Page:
Sick Lyme patients are fighting a David and Goliath war against the CDC and HMOs who assert that a two- to four-week course of antibiotics cures all patients. But people like 34-year-old Josh Cutler, who is still severely ill after taking the recommended treatment, insist that a short course of antibiotics does not work for many: "We're dealing with an all-profit, no-care attitude by HMOs and it's having a serious impact on families and our economy."

Four-time Academy Award nominee Jane Alexander also believes that the recommended treatment does not always work. "Right now, one of my grandsons is being treated for Lyme disease. I have had it three times and many of my family and friends have also had it in the past 40 years," Alexander said. "We are the lucky ones; we had doctors who diagnosed it quickly and gave us adequate medicine. Those I know who were not so lucky have terrible debilitating sickness of one kind or another, which lasts for years, perhaps a lifetime. Lyme disease is a scourge which is only going to get worse with climate change."

Recent studies have found that even with early detected and treated cases, a significant number of patients go on to have mild to severe symptoms. Researcher John Aucott, MD at Johns Hopkins University has found that more than one-third of people who are early diagnosed and treated continue to have ongoing illness.

Attorney Lorraine Johnson, executive director for LymeDisease.org, describes the financial impact of Lyme disease:

Eighty-four percent [of Lyme patients] are not diagnosed within four months; 65 percent of those with chronic Lyme have had to cut back on or quit work or school. . . . One thing that is certain is that ignoring this problem is costly and grows more costly every day that we fail to intervene.

Richard Horowitz, MD explains the long-term consequences on future generations. "We're talking about a worldwide epidemic that is affecting the future generations of this country, dumbing down America," Horowitz said. "This lowers down your IQ; it affects your memory and concentration . . . These organisms will get into pregnant women and get into children . . . There's got to be an awakening soon because this epidemic is spreading."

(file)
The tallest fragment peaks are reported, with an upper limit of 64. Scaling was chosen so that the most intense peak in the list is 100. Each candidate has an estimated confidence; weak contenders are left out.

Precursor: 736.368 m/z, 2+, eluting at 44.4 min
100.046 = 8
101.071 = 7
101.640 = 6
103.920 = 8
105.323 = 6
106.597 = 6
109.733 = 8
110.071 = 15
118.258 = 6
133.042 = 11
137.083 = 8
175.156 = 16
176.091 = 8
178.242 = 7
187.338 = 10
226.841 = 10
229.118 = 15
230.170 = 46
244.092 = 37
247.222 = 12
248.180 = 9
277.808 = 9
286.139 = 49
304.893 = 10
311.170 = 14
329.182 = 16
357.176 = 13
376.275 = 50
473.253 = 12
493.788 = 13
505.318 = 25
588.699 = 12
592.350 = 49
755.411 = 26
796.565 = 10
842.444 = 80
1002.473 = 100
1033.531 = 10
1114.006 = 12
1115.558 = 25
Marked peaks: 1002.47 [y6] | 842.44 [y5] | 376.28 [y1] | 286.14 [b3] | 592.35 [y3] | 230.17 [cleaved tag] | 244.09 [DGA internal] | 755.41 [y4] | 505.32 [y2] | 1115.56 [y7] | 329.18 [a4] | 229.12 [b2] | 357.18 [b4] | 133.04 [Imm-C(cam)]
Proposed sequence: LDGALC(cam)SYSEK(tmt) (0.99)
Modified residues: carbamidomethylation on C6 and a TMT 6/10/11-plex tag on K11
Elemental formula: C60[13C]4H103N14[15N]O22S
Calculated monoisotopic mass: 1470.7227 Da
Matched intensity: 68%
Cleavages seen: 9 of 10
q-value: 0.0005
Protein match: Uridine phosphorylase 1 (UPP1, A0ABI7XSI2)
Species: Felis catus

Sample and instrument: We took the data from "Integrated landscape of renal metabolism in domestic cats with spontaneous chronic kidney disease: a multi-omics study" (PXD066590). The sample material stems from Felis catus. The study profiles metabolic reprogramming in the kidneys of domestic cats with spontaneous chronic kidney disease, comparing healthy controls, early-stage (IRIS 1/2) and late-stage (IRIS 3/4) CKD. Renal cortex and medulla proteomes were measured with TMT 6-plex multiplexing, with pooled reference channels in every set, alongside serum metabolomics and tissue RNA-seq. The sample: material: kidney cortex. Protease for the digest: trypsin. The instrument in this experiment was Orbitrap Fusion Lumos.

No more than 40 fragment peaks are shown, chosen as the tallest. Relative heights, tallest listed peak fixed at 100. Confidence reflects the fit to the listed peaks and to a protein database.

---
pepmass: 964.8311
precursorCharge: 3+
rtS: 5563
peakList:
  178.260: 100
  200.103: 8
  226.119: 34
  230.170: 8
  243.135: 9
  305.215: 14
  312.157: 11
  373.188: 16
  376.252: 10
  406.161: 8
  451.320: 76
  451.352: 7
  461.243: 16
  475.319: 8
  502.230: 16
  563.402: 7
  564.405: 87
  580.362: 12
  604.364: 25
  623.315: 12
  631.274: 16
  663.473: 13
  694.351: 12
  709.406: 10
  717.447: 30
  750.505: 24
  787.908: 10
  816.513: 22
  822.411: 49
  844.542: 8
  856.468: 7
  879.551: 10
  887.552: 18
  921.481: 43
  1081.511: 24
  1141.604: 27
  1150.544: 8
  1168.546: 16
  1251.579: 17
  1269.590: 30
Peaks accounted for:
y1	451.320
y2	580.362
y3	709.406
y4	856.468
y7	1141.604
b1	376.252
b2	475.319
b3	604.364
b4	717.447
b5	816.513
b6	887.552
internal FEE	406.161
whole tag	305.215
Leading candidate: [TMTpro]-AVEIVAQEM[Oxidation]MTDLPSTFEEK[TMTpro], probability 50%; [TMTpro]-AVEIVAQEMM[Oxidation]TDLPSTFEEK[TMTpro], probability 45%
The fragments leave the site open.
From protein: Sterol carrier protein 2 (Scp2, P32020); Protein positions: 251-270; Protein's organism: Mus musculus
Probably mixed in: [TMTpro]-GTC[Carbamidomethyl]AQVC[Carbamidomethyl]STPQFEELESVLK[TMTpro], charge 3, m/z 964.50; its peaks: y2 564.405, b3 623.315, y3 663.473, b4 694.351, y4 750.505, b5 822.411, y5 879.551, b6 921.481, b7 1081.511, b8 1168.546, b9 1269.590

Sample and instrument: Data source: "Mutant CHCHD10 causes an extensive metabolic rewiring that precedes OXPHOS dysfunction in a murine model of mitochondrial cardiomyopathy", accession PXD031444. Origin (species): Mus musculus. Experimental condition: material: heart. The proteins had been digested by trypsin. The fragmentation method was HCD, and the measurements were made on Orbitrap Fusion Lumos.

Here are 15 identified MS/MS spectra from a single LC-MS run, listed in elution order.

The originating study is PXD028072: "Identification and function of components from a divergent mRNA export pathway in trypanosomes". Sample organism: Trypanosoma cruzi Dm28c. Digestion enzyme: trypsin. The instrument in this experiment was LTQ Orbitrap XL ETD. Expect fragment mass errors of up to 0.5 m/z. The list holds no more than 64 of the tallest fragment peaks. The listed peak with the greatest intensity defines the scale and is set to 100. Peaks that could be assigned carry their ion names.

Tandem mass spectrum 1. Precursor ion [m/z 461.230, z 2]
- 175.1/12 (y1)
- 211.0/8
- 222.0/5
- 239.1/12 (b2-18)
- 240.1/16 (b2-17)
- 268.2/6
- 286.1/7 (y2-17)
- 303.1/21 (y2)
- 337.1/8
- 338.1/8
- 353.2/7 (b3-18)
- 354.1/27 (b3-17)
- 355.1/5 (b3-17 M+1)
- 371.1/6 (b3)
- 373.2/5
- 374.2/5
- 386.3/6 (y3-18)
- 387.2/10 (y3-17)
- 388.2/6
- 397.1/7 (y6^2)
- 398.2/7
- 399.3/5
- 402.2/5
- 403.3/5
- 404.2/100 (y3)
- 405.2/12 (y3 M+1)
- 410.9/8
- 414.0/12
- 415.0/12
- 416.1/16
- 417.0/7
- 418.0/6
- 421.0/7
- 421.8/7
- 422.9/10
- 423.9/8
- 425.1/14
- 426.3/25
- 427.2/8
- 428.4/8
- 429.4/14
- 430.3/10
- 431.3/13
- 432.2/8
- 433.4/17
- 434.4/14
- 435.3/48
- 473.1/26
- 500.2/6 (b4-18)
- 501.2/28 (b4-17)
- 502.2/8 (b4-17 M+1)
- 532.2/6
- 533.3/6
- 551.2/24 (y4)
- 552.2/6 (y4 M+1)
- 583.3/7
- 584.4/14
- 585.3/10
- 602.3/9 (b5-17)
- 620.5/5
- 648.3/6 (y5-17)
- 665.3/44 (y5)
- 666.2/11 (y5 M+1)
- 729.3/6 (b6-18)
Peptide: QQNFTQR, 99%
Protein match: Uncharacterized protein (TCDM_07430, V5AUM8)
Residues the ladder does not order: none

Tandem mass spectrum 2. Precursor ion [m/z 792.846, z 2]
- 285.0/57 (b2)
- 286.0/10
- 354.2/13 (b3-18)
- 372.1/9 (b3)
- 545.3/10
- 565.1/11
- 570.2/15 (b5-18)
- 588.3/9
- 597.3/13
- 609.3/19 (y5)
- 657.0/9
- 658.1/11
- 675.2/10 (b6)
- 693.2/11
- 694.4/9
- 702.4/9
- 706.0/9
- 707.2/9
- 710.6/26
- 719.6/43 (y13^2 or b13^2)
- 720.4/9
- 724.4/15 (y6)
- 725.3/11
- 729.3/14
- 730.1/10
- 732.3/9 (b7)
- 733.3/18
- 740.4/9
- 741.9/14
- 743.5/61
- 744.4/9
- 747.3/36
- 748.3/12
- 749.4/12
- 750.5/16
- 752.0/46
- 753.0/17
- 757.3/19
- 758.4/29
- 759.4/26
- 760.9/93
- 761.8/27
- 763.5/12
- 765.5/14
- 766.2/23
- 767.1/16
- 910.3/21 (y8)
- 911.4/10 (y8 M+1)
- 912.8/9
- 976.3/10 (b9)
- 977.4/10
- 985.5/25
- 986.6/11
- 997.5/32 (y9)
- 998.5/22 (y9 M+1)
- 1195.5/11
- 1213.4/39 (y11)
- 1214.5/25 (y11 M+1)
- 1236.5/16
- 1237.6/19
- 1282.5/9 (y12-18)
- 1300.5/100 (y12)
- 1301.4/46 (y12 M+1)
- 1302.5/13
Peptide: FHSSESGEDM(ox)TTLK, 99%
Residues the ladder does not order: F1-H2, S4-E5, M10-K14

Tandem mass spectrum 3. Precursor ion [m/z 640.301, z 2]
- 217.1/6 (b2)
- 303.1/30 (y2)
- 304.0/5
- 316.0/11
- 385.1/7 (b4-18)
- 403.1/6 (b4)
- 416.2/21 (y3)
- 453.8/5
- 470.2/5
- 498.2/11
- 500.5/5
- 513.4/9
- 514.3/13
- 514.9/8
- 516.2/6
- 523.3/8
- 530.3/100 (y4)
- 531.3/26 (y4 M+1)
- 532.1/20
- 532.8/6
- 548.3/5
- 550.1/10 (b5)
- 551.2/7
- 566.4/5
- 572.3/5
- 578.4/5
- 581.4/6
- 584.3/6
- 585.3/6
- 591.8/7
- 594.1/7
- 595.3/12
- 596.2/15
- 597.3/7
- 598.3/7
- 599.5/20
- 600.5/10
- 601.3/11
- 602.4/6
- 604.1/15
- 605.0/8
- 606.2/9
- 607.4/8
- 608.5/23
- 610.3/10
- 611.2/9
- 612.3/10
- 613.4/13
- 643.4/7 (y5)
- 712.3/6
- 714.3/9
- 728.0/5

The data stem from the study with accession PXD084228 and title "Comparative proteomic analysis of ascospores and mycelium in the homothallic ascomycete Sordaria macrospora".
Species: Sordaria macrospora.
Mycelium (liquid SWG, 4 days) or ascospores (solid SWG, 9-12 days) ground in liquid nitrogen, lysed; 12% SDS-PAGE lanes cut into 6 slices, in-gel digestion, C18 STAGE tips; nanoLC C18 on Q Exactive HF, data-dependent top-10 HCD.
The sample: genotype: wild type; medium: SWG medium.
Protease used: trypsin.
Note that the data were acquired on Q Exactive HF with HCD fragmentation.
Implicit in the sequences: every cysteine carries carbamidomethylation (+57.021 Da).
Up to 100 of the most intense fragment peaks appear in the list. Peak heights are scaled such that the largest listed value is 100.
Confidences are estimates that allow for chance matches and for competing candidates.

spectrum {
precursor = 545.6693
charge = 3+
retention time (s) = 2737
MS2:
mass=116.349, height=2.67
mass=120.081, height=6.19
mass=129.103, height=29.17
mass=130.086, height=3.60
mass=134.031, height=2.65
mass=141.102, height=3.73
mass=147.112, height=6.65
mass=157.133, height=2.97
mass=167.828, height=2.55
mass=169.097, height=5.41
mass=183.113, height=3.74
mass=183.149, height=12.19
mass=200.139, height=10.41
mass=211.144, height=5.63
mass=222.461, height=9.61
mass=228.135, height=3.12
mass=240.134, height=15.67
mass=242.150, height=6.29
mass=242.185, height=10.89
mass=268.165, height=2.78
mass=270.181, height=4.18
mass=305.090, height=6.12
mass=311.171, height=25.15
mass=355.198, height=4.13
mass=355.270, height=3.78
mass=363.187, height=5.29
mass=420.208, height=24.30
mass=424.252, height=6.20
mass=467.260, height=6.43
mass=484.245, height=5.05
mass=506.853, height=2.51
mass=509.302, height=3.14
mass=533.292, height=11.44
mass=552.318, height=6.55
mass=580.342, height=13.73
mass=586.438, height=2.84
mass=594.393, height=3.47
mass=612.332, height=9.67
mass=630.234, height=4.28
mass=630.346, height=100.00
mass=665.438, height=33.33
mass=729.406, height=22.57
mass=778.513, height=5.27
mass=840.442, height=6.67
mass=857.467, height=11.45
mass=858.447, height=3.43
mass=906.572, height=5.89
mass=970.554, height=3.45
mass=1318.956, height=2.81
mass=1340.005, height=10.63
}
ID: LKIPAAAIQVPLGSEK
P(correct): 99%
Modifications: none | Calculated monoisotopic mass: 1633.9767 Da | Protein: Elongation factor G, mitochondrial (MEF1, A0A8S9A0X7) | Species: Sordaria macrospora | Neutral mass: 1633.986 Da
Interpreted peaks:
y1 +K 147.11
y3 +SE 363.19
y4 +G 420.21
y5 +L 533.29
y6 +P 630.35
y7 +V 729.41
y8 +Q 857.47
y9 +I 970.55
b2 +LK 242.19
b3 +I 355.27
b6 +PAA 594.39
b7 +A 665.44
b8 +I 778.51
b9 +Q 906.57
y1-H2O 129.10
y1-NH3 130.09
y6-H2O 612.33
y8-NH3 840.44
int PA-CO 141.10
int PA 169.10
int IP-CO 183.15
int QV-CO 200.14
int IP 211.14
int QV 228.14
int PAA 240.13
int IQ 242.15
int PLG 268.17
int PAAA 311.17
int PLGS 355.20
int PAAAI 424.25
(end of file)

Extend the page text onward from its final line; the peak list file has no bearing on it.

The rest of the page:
Copyright, Truthout. May not be reprinted without permission.

Jessica Bernstein

Jessica Bernstein, Psy.D. is a doctor of psychology who has been co-producing a Lyme disease series on KPFA radio with host Dennis Bernstein. She is directing a documentary about illness and suffering entitled, Blood & Honey.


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New Yorkers Call Lyme Disease the New Plague

Tuesday, 23 September 2014 17:36 By Jessica Bernstein, Truthout | Report
  • font size decrease font size decrease font size increase font size increase font size
  • Print

2014 924 lyme stAerial view of the The New York Times building in New York City. (Image: EL / TO; Adapted: Scott Beale, CDC)

Truthout readers like you made this story possible. Show your support for independent news and make a tax-deductible donation today!

"It's a plague! It really is," asserted Howard Stern in an interview with Daryl Hall, who suffers from Lyme disease along with his wife and two step-children. "A lot of people don't know this, but it's a serious problem." Stern went on to say, as Hall agreed, that Lyme disease is a plague. As two New Yorkers who are surrounded by whole communities being struck with the disease, Stern and Hall are not alone in recognizing that Lyme disease is the silent epidemic that's taken over their city.

Jane Marke, MD believes that Lyme disease is the new AIDS epidemic in New York. "I encounter so many people here who either have Lyme disease or have a family member afflicted with the disease. It's become a serious issue, but nobody is talking about it," Marke said.

Actress Karen Allen (Raiders of the Lost Ark), who was struck with Lyme 12 years ago, describes the scope of the problem. "I hardly know anyone whose life, their own or family members, is not being impacted by Lyme disease," Allen said. "It is a devastating disease that has reached epidemic proportions. We must report accurately on the scope of Lyme and other tick-borne diseases."

Desperate Lyme patients who have been crippled by the disease gathered in front of The New York Times building in Manhattan on September 17, to call for greater coverage of the Lyme disease pandemic. Over 150 people including 30 wheelchair users lined the sidewalks. Activists traveled from Quebec, Missouri, Texas, Washington State, Washington, DC, and surrounding Northeastern states. Patients held a silent, candlelight vigil, to shed light on the silent epidemic and invisibility of the disease. Signs were held saying, "Lyme Disease is a Pandemic. Where's the Coverage?" and "Silence Won't Stop an Epidemic."